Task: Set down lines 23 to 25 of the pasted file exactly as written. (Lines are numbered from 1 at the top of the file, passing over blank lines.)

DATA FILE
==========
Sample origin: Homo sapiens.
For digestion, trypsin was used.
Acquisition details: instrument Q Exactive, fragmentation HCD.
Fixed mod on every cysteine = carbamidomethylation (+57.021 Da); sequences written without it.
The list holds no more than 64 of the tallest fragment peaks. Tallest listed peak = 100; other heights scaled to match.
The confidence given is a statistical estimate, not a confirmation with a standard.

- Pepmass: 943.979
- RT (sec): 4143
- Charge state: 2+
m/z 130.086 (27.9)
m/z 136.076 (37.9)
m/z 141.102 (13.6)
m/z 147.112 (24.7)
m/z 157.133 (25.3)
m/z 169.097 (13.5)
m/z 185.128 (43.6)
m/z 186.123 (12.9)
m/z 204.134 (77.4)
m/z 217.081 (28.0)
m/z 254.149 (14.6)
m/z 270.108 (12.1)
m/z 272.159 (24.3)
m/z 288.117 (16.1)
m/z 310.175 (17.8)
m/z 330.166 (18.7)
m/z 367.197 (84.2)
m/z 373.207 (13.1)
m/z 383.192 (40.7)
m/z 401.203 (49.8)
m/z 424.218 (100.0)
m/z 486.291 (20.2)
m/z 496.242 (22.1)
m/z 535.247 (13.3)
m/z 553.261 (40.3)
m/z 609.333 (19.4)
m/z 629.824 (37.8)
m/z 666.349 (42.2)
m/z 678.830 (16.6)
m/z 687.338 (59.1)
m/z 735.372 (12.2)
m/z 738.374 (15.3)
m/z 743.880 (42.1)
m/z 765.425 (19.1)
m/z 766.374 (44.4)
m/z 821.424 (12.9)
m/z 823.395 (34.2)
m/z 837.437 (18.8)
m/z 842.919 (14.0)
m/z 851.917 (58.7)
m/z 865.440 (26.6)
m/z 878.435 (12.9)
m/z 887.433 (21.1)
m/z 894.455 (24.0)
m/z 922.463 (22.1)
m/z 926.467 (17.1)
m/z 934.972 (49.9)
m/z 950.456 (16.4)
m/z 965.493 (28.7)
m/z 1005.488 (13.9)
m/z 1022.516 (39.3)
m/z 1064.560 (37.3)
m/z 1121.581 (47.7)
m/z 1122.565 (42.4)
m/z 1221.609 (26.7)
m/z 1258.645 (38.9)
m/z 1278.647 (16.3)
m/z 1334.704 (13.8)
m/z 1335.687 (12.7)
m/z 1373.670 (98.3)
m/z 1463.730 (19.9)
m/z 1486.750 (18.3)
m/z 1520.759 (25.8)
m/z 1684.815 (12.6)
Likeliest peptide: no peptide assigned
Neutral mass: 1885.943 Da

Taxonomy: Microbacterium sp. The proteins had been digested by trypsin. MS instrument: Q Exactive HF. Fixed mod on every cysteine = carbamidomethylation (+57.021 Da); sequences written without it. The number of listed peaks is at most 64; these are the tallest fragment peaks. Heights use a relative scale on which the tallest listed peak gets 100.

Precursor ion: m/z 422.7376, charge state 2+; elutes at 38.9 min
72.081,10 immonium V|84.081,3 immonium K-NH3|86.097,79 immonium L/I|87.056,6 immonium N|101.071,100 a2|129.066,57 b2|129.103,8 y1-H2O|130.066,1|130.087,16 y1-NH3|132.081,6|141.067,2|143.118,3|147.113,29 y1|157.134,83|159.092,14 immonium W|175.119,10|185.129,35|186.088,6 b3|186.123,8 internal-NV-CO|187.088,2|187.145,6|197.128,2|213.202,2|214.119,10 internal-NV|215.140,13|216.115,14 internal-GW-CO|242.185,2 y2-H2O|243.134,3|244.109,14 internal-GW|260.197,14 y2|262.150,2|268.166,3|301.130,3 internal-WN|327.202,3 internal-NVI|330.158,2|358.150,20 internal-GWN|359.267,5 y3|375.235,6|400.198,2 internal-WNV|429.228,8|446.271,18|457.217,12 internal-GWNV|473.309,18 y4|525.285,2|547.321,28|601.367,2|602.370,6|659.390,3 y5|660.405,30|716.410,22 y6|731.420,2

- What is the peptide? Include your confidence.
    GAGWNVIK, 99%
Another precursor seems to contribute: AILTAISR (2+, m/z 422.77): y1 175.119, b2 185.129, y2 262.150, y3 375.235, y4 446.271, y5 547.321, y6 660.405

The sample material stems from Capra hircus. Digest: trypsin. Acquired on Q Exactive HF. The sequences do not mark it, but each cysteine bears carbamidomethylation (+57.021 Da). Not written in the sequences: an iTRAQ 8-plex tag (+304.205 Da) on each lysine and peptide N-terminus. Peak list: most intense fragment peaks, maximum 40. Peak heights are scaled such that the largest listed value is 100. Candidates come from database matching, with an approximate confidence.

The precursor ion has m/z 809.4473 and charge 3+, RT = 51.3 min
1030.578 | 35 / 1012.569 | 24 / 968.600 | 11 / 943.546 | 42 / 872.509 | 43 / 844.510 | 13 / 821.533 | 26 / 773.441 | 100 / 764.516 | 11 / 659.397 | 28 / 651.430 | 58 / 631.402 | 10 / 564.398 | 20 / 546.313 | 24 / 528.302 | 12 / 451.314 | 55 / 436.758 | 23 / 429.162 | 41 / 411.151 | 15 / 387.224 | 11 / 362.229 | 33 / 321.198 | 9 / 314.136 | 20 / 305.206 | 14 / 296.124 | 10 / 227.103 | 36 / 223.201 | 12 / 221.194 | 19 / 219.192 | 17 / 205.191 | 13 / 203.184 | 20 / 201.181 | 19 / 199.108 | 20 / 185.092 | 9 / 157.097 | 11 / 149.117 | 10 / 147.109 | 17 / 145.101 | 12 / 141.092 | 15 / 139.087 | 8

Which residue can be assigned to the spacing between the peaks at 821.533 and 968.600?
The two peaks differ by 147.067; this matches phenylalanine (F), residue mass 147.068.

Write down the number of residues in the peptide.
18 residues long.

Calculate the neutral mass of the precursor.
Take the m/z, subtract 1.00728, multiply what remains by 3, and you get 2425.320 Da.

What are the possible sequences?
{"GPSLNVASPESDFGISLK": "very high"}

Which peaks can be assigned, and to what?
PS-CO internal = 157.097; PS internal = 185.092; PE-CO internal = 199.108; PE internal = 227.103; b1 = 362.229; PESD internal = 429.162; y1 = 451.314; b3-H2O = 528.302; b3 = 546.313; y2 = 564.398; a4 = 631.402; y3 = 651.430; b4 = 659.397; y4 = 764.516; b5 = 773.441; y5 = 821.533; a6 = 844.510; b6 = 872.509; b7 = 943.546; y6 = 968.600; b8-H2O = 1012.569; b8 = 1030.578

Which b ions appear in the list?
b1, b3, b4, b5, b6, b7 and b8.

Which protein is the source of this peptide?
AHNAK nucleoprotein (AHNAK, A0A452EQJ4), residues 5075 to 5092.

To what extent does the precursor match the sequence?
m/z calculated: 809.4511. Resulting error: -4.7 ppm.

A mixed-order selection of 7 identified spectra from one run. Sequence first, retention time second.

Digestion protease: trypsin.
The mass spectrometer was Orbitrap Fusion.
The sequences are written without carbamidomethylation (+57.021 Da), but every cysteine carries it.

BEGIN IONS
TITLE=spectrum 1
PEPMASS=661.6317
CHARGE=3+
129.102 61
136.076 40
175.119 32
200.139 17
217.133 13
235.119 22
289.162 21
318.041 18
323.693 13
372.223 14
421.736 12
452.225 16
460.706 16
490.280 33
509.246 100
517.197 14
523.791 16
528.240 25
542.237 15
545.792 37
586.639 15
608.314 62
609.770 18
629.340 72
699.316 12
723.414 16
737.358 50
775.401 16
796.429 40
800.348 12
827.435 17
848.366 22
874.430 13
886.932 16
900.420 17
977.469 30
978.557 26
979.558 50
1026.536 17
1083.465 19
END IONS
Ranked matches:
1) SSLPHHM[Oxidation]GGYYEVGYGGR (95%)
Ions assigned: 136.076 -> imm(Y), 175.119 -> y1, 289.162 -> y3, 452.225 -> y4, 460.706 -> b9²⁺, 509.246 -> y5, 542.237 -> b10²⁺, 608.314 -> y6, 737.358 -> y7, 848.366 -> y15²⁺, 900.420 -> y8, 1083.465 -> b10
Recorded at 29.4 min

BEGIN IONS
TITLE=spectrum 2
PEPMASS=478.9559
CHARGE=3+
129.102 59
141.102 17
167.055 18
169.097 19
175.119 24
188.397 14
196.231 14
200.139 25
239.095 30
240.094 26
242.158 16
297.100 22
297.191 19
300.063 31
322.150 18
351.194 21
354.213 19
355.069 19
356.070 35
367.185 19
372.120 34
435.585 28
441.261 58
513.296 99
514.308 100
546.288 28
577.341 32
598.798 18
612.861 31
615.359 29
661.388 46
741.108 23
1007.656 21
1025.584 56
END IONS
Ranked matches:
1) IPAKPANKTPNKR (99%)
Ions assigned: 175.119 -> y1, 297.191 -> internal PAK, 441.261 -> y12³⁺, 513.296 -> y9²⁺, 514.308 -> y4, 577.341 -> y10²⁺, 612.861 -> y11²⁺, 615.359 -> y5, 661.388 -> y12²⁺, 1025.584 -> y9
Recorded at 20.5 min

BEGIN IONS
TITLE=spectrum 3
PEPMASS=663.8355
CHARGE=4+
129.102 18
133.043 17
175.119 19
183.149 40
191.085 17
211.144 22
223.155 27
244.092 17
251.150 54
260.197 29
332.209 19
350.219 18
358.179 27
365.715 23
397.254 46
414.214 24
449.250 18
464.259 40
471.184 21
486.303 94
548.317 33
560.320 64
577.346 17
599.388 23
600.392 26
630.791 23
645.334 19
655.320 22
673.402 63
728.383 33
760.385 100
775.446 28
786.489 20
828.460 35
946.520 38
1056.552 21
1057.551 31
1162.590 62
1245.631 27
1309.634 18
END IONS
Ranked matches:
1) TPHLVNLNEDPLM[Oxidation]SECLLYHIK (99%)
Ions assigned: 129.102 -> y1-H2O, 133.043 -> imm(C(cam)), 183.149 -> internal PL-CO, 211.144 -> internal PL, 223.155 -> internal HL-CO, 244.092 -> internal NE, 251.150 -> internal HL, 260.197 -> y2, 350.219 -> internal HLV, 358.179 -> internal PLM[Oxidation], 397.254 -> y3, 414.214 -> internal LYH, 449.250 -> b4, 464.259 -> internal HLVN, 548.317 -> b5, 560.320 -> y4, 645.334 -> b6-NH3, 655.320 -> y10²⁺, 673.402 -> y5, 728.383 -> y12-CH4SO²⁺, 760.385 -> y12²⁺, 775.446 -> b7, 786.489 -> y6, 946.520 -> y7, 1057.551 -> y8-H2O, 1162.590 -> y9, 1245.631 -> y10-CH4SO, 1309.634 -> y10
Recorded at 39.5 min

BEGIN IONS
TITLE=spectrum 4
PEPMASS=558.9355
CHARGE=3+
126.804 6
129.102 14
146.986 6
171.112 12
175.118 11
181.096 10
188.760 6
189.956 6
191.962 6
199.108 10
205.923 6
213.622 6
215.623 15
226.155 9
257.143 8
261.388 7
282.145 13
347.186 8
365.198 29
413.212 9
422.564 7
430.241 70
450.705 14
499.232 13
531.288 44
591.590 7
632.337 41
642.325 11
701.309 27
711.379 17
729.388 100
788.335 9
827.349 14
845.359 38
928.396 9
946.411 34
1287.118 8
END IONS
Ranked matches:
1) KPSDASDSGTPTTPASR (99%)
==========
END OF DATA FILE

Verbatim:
m/z 288.117 (16.1)
m/z 310.175 (17.8)
m/z 330.166 (18.7)